Review: Invitation to a Bonfire by Adrienne Celt

Invitation to a Bonfire

Adrienne Celt

June 5, 2018

Invitation to a Bonfire by Adrienne Celt is the seductive story of a dangerous love triangle, inspired by the infamous Nabokov marriage, with a spellbinding psychological thriller at its core.

Zoya Andropova doesn’t feel like she belongs in the all-girls boarding school she finds herself in. After being shipped out of the newly-minted Soviet Union, 1920s America is an enigma to her. The American girls don’t know how to handle the strange, quiet girl among them. Zoya, for her part, has a tendency to hero-worship girls who seem to handle things with grace—like fellow Russian Vera, who Zoya knew in her youth and who now appears on American soil with her husband, Lev.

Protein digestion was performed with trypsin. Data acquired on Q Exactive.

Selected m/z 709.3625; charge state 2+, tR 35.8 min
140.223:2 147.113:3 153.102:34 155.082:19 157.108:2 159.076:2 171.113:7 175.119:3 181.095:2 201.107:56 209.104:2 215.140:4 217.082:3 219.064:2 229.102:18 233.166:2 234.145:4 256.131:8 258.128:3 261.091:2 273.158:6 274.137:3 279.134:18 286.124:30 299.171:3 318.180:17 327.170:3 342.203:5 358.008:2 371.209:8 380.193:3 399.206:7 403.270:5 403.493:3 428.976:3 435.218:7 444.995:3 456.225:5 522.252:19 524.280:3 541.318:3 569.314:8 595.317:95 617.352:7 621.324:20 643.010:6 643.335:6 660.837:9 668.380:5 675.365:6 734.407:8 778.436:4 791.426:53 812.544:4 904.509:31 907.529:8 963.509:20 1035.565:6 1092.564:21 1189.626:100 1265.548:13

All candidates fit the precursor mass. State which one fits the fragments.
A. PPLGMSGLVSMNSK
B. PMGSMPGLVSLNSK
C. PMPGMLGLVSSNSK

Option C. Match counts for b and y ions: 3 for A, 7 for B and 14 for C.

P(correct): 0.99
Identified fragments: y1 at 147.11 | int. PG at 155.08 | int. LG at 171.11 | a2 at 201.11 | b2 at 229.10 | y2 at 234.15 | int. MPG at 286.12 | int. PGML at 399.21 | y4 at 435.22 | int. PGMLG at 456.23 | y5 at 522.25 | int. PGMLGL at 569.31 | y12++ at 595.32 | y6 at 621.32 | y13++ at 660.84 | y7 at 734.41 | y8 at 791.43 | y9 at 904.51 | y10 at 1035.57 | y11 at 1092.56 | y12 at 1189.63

Lev, an accomplished author, is charming and attentive—a pairing that makes it difficult for Zoya, an inexperienced young thing, to resist. Soon Lev, Zoya, and Vera are in a tangled love triangle that is more dangerous than romantic.

Written in alternating diary entries, letters, and newspaper articles, Adrienne Celt’s Invitation to a Bonfire builds slowly, asking the reader to read between the lines of what is said—and what the end results are. Zoya’s diary dominates the narrative, but she’s hardly the lone voice in this story. Celt is subtle and artful in what information she disperses throughout the story.